China has set out urgent plans to protect rural communities from COVID-19 as millions of city-dwellers plan holidays for the first time in years after the government abandoned its stringent system of lockdowns and travel curbs.
China’s move last week to start aligning with a world that has largely opened up to live with the virus, followed historic protests against President Xi Jinping’s signature “zero-COVID” policies designed to stamp out COVID.
But the excitement that met this dramatic U-turn has quickly given way to concerns that China is unprepared for the coming wave of infections, and the blow it could deliver to the world’s second-largest economy.
China reported 2157 new symptomatic COVID-19 infections for December 15.
The official figures, however, do not capture the whole picture as testing has dropped, and are at odds with signs of wider spread in cities where long queues outside fever clinics and empty pharmacy shelves have become a common sight.
There is particular concern about China’s hinterland in the run up to local Lunar New Year holidays starting on January 22.
Rural areas are likely to be inundated with travellers returning to their hometowns and villages, which have had little exposure to the virus during the three years since the pandemic erupted.
China’s National Health Commission on Friday said it was ramping up vaccinations and building stocks of ventilators, essential drugs, and test kits in rural areas. It also advised travellers to reduce contact with elderly relatives.
Mainland China’s international borders remain largely shut, but recent decisions to abandon testing prior to domestic travel and disable apps that tracked people’s journey history have freed up people to move around the country.
One of China’s most populous provinces Henan cancelled all holidays for healthcare staff until the end of March to ensure “a smooth transition” as COVID-19 restrictions ease, state media reported late on Thursday.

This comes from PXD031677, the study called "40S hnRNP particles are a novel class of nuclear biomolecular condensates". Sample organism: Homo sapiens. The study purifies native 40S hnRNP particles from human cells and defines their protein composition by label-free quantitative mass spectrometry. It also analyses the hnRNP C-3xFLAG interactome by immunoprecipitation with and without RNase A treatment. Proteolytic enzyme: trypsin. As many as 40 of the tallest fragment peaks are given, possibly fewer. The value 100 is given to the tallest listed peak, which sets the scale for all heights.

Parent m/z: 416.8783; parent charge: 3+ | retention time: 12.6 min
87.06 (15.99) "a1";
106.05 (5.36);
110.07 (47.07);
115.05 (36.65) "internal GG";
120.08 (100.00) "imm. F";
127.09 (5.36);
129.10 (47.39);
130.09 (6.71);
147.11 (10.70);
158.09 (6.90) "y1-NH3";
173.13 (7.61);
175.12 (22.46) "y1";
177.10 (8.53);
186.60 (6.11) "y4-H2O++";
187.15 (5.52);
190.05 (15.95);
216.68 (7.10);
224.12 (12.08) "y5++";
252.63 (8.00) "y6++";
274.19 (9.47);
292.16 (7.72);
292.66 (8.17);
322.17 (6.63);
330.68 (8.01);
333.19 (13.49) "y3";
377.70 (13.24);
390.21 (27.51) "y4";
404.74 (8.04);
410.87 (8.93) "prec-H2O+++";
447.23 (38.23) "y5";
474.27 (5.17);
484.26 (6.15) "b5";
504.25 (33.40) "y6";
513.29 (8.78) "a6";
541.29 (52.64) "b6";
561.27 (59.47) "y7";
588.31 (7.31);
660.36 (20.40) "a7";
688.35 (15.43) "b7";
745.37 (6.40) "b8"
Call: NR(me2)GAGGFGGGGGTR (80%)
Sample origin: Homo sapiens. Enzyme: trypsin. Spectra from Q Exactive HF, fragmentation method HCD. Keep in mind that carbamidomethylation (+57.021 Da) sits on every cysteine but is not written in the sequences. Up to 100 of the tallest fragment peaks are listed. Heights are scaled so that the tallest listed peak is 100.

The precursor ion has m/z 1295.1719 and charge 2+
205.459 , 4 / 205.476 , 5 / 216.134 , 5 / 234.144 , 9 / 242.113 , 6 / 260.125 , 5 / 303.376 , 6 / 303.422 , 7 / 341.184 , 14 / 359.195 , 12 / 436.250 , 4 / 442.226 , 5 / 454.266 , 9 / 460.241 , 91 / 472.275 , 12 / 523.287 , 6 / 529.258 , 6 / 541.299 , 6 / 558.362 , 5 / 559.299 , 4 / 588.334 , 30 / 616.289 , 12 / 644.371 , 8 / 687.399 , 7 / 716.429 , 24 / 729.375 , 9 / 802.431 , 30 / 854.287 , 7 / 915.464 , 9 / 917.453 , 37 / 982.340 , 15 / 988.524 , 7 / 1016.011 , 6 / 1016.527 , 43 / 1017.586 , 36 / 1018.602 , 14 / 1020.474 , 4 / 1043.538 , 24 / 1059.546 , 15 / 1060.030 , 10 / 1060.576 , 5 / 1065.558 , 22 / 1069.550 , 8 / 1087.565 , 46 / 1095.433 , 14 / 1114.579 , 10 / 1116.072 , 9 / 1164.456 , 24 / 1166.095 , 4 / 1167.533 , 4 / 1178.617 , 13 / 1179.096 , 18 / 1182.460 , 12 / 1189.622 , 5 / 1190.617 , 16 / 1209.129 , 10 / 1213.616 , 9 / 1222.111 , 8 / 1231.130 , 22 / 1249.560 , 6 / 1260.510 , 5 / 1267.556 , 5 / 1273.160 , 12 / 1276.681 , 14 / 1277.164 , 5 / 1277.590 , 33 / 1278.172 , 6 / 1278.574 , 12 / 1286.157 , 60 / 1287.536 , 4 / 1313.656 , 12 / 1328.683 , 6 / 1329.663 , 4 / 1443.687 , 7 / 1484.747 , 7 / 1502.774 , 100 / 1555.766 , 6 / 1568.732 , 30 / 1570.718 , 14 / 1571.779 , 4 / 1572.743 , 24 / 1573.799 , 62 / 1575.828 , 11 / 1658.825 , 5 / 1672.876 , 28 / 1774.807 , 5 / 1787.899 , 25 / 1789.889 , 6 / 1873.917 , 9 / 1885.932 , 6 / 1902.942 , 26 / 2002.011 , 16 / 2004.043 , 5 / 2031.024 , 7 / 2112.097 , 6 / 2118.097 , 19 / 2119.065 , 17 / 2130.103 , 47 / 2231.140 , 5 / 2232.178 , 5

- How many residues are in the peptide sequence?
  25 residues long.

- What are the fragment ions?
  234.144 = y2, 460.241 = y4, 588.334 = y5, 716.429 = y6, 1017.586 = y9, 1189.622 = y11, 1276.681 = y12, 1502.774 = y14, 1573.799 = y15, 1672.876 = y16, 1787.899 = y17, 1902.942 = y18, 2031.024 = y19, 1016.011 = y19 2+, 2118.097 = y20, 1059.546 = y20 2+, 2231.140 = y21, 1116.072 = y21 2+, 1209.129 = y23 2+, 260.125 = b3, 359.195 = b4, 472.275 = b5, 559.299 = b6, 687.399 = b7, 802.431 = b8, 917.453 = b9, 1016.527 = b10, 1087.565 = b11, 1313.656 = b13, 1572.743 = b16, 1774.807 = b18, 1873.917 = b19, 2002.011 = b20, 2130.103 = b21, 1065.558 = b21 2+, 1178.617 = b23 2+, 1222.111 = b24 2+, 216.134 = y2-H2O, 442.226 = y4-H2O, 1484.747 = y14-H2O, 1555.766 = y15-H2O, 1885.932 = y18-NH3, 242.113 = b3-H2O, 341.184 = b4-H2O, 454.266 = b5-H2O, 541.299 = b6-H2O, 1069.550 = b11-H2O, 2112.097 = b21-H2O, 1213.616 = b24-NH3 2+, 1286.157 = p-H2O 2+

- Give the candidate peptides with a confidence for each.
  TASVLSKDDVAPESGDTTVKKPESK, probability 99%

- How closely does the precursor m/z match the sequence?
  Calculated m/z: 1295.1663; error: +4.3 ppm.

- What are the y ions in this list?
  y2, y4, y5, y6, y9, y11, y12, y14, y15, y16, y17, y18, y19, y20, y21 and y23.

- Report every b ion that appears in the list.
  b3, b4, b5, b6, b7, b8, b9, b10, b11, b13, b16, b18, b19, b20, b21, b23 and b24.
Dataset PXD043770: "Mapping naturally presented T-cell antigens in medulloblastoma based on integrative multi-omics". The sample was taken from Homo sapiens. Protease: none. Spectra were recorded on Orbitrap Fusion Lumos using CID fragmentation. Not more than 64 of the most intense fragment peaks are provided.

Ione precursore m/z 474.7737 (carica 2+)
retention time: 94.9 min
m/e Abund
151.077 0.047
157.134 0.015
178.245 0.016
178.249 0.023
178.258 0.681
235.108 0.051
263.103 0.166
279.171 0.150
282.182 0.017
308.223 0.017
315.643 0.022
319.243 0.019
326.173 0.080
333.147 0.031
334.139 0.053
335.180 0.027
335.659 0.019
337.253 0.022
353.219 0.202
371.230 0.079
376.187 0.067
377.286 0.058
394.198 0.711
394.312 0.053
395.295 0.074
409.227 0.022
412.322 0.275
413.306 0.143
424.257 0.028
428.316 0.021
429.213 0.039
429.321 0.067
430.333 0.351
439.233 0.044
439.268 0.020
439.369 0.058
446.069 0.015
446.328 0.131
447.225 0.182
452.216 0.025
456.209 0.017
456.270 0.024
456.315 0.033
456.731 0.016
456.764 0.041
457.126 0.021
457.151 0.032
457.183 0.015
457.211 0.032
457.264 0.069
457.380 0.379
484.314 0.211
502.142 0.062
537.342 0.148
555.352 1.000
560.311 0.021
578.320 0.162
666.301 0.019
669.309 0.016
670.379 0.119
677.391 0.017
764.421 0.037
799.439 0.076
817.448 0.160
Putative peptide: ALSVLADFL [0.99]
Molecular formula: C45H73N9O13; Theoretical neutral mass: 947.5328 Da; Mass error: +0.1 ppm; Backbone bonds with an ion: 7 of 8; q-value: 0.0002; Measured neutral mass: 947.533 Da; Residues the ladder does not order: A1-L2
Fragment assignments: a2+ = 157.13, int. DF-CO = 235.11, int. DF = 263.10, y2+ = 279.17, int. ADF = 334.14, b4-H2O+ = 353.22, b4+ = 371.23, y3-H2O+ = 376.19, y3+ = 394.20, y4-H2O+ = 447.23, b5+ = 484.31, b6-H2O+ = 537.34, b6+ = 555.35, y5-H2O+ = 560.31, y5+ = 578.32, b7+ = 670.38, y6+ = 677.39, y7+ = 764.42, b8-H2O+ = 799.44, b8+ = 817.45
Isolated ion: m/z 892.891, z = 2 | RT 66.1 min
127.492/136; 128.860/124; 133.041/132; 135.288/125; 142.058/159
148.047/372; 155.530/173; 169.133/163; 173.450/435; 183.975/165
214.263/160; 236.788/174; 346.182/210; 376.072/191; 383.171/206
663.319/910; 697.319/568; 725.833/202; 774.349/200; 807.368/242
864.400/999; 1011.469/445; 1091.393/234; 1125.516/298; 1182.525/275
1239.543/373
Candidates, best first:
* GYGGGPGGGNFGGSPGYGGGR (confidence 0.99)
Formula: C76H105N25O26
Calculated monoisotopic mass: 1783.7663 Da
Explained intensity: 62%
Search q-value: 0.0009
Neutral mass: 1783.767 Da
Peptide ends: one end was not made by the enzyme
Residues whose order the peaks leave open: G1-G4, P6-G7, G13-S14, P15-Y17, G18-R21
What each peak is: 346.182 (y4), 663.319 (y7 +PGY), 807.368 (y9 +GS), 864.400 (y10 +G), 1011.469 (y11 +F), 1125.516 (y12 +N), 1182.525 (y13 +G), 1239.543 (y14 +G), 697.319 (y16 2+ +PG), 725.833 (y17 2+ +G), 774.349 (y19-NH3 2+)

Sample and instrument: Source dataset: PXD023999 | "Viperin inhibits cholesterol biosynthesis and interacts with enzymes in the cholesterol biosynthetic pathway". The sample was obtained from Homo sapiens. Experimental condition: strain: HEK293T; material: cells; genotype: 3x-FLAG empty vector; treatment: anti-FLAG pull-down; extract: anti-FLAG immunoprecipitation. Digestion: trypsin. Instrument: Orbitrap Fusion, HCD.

Multiple cities across the country of 1.4 billion people also opened new vaccination sites to encourage the public to take booster shots, the state-run Global Times newspaper reported.
“Go all out” was the message from China’s state asset regulator in a statement late on Thursday that urged government-owned drug makers to ensure supplies of COVID-related medicines to meet “the rapid increase” in demand.
SF Express, one of China’s largest courier services, said on its official WeChat account that it sent in workers from across the country to keep deliveries going in Beijing amid staff shortages and soaring demand.
It also said it had started a “fast track” for emergency shipments such as medicines and daily necessities, with demand in the capital 300 per cent above normal levels.
The COVID-19 scare in China also led people in Hong Kong, Macau and in some neighbourhoods in Australia to go in search for fever medicines and test kits for family and friends on the mainland.
JPMorgan on Friday revised down its expectations for China’s 2022 growth to 2.8 per cent, which is well below China’s official target of 5.5 per cent and would mark one of its worst performances in almost half a century.